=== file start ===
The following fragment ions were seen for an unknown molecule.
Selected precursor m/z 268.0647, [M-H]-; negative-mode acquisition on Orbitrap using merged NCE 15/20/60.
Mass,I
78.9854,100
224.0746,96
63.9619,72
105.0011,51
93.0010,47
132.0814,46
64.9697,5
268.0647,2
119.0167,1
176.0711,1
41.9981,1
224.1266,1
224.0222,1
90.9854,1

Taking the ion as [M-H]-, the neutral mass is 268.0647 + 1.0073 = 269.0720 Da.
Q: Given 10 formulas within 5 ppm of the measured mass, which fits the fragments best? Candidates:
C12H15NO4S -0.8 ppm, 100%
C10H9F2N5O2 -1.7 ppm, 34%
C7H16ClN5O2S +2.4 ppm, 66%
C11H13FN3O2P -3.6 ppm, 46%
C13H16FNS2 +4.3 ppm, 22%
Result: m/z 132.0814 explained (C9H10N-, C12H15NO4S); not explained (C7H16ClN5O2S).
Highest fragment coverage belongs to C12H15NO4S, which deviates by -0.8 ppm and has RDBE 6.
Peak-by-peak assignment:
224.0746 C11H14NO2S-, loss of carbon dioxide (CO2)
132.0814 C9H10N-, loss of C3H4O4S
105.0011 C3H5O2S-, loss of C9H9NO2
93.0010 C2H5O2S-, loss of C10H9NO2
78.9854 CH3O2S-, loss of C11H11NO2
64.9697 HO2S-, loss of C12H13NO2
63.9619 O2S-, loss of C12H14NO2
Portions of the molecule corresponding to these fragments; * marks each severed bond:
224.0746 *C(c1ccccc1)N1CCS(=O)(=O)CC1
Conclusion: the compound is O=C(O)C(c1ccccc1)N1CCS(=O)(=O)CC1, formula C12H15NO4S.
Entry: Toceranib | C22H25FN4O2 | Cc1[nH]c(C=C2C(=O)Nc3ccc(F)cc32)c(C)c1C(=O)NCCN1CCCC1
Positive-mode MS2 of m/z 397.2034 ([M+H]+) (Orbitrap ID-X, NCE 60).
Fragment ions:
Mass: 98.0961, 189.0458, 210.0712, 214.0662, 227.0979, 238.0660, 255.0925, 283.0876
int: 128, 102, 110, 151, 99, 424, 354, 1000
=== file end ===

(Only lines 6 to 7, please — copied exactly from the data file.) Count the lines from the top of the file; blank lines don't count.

63.9619,72
105.0011,51